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Work–family conflict : comparing the experiences of Turkish and native Belgian women

(2019) COMMUNITY WORK & FAMILY. 22(3). p.284-301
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Abstract
While research has focused on a number of dimensions of work– family conflict (WFC), hardly any literature exists that analyses how differences in family systems might help to explain variations in WFC experiences. By employing Reher’s typology of strong and weak family ties to integrate existing research and identify unaddressed features, this study finds that researchers have generally understudied the role of structural family ties on WFC. Qualitative data gathered from interviews with highly educated native Belgian and Turkish immigrant women living in Belgium are used to analyse variation in the WFC experiences and coping strategies of these two groups. The results suggest that a number of interconnected factors related to family systems – including internalisation of gender roles, division of family-related responsibilities, support mechanisms and external pressures from family and society, and socialisation processes of minority women in both family structures – are highly significant in explaining variations in women’s WFC experiences.
Keywords
Work–family conflict, Turkish minorities, qualitative research, family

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Citation

Please use this url to cite or link to this publication:

Chicago
Yılmaz, Sinem, Bart Van de Putte, and Peter Stevens. 2019. “Work–family Conflict : Comparing the Experiences of Turkish and Native Belgian Women.” Community Work & Family 22 (3): 284–301.
APA
Yılmaz, S., Van de Putte, B., & Stevens, P. (2019). Work–family conflict : comparing the experiences of Turkish and native Belgian women. COMMUNITY WORK & FAMILY, 22(3), 284–301.
Vancouver
1.
Yılmaz S, Van de Putte B, Stevens P. Work–family conflict : comparing the experiences of Turkish and native Belgian women. COMMUNITY WORK & FAMILY. Informa UK Limited; 2019;22(3):284–301.
MLA
Yılmaz, Sinem, Bart Van de Putte, and Peter Stevens. “Work–family Conflict : Comparing the Experiences of Turkish and Native Belgian Women.” COMMUNITY WORK & FAMILY 22.3 (2019): 284–301. Print.
@article{8573632,
  abstract     = {While research has focused on a number of dimensions of work–
family conflict (WFC), hardly any literature exists that analyses how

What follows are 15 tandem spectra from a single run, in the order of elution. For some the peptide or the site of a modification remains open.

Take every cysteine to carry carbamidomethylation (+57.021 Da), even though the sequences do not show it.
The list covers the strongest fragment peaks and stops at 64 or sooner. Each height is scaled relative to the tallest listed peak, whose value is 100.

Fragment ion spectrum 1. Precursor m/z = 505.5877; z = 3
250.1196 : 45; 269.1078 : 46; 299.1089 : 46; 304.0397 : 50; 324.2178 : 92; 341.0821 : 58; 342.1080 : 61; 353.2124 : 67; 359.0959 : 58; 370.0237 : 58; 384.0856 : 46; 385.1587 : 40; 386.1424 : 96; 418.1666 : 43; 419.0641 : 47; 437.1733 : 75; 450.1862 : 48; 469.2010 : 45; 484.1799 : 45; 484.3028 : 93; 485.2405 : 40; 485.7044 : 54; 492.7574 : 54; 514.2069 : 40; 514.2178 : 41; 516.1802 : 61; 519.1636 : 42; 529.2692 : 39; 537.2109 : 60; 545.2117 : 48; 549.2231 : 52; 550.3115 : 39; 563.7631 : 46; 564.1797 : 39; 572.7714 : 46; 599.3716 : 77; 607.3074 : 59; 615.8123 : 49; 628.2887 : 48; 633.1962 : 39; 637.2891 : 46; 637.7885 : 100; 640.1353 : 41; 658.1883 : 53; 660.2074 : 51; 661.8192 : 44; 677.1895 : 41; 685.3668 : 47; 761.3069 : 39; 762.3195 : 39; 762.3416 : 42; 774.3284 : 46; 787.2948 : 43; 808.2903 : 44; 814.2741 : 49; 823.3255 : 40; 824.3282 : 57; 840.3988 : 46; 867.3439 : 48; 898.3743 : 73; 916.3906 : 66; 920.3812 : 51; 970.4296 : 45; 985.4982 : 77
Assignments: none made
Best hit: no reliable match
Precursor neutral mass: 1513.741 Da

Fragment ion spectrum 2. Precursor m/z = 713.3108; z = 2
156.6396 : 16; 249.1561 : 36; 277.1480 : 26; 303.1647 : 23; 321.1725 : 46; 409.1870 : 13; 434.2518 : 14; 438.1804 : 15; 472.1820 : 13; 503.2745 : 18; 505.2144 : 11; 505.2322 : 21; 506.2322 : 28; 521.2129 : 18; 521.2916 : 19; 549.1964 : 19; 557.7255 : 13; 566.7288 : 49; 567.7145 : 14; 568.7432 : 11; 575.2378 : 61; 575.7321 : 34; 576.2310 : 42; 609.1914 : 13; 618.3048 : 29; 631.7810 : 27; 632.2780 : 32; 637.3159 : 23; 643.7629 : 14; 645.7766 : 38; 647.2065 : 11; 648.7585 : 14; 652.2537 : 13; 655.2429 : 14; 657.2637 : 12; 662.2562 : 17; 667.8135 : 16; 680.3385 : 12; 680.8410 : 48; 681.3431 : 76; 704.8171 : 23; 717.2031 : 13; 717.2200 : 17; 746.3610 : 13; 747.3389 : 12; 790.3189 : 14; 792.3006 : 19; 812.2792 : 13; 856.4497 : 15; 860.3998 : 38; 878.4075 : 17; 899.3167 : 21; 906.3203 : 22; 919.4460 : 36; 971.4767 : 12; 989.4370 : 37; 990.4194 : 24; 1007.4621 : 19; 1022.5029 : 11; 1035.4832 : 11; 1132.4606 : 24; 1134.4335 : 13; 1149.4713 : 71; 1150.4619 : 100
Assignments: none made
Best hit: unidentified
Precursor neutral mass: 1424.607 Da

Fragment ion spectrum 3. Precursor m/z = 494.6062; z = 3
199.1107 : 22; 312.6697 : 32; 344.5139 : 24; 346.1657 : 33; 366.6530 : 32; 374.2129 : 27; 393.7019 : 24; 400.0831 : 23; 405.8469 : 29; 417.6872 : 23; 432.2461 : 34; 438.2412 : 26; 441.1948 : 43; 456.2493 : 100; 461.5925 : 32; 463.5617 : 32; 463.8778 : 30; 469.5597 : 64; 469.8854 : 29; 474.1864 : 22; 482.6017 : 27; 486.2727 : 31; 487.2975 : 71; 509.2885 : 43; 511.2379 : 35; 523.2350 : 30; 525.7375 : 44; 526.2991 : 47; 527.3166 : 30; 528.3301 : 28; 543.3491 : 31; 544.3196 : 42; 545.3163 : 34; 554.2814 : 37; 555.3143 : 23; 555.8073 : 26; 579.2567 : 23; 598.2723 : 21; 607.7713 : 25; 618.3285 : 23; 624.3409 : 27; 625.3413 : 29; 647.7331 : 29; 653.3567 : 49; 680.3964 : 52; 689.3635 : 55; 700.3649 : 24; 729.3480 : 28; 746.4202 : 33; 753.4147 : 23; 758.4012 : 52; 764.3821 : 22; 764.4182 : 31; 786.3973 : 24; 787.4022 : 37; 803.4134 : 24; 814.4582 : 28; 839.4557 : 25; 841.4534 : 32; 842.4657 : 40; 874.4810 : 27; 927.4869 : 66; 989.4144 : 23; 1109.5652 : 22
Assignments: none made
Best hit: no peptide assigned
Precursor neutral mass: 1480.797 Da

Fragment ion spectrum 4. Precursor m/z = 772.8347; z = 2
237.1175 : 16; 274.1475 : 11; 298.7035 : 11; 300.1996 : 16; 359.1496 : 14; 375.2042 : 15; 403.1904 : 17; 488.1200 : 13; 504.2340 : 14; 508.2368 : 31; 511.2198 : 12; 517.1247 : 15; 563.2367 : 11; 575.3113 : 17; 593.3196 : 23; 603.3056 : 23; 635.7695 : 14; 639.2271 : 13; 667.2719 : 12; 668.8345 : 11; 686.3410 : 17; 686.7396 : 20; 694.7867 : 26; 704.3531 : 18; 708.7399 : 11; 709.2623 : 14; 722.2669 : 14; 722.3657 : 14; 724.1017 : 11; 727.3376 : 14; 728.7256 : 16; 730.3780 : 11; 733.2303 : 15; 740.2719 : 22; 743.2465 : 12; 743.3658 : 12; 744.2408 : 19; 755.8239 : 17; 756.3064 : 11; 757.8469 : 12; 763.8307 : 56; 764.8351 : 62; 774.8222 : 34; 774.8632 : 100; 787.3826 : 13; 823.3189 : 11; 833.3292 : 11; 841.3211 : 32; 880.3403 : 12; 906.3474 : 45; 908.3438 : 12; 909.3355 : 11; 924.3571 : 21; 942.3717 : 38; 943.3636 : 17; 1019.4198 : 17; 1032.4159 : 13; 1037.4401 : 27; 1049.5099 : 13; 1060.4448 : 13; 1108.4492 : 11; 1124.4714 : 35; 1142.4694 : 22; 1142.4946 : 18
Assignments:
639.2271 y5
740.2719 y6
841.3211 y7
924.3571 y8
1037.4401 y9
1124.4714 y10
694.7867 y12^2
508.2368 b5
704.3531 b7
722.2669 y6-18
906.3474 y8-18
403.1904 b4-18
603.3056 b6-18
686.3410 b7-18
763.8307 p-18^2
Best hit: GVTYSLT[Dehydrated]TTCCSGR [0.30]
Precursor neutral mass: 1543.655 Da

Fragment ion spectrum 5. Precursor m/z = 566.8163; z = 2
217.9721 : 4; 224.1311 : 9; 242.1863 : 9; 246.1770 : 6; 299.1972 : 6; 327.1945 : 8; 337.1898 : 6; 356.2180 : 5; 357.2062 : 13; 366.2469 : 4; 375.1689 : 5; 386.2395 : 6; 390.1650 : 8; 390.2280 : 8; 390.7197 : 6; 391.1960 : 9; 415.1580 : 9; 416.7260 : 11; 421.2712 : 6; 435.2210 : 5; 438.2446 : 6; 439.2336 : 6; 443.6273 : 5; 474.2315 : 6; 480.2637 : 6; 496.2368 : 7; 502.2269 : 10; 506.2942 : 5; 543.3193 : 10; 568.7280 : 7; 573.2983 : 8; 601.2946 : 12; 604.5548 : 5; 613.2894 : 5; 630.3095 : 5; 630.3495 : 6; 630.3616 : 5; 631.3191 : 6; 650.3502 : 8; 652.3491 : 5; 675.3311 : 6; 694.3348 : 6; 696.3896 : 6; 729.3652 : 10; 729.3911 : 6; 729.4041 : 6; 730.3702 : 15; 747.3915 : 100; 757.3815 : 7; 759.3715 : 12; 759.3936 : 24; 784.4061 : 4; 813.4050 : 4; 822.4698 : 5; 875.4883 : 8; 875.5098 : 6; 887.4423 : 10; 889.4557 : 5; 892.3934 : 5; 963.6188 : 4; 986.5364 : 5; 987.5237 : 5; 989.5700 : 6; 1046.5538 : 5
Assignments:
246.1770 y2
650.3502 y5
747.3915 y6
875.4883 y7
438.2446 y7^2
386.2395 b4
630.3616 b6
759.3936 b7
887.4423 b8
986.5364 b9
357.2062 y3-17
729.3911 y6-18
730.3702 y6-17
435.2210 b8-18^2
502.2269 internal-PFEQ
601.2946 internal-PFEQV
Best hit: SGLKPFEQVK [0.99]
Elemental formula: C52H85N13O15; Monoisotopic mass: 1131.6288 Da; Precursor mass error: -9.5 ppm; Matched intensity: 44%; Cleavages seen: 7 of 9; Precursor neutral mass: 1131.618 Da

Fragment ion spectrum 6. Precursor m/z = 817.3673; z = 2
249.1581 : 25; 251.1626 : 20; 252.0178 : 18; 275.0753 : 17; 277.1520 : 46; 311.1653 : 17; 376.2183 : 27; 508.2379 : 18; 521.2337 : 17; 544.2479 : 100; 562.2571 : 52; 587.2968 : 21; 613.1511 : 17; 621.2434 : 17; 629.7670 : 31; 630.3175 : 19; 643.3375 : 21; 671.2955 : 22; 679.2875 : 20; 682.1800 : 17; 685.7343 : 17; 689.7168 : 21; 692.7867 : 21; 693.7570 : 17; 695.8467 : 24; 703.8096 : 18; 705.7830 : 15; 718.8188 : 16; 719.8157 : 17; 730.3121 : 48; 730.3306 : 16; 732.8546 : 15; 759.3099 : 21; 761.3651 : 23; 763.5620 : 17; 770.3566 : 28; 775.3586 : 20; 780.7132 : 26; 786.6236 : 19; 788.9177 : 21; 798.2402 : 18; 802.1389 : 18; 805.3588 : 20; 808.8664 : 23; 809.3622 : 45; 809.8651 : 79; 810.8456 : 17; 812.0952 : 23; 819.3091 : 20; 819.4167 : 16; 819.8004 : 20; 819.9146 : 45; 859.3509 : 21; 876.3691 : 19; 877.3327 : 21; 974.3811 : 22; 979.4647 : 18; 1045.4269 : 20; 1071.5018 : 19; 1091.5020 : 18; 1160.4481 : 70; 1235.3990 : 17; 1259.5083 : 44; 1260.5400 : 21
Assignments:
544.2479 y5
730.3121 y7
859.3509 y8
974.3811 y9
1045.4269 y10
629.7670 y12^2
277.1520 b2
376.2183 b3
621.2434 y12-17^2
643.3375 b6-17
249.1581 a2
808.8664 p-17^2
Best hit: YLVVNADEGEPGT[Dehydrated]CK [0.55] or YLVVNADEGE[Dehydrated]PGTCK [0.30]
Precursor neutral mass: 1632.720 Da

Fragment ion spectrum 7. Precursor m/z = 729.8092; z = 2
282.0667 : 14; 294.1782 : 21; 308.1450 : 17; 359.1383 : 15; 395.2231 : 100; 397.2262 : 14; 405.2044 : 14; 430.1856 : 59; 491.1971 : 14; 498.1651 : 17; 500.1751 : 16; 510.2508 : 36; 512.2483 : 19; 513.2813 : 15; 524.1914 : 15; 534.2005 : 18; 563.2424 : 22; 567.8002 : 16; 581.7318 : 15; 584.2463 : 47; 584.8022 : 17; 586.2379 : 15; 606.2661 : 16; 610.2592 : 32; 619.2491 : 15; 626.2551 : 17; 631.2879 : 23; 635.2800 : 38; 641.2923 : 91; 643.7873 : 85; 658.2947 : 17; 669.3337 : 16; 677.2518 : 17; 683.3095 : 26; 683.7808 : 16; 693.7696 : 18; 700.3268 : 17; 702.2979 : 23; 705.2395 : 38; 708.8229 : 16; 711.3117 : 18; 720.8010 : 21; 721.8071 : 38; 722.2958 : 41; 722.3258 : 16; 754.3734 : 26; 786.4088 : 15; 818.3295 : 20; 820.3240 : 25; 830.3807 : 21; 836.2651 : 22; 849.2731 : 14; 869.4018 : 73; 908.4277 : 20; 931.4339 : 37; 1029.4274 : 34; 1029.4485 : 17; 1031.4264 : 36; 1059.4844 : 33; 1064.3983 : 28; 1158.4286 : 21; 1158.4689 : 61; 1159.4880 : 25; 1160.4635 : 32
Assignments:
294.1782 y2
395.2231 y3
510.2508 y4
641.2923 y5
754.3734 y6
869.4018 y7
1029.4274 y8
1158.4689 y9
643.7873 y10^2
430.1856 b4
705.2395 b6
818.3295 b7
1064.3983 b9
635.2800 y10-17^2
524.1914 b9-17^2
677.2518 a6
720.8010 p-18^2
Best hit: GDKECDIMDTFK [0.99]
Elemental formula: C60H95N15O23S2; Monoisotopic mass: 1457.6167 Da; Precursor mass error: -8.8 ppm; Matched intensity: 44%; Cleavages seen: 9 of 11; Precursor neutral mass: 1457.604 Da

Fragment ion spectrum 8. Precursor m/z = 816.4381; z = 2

differences in family systems might help to explain variations in
WFC experiences. By employing Reher’s typology of strong and
weak family ties to integrate existing research and identify
unaddressed features, this study finds that researchers have
generally understudied the role of structural family ties on WFC.
Qualitative data gathered from interviews with highly educated
native Belgian and Turkish immigrant women living in Belgium
are used to analyse variation in the WFC experiences and coping
strategies of these two groups. The results suggest that a number
of interconnected factors related to family systems – including
internalisation of gender roles, division of family-related
responsibilities, support mechanisms and external pressures from
family and society, and socialisation processes of minority women
in both family structures – are highly significant in explaining
variations in women’s WFC experiences.},
  author       = {Yılmaz, Sinem and Van de Putte, Bart and Stevens, Peter},
  issn         = {1366-8803},
  journal      = {COMMUNITY WORK & FAMILY},
  keywords     = {Work–family conflict,Turkish minorities,qualitative research,family},
  language     = {eng},
  number       = {3},
  pages        = {284--301},
  publisher    = {Informa UK Limited},
  title        = {Work–family conflict : comparing the experiences of Turkish and native Belgian women},
  url          = {http://dx.doi.org/10.1080/13668803.2017.1360247},
  volume       = {22},
  year         = {2019},
}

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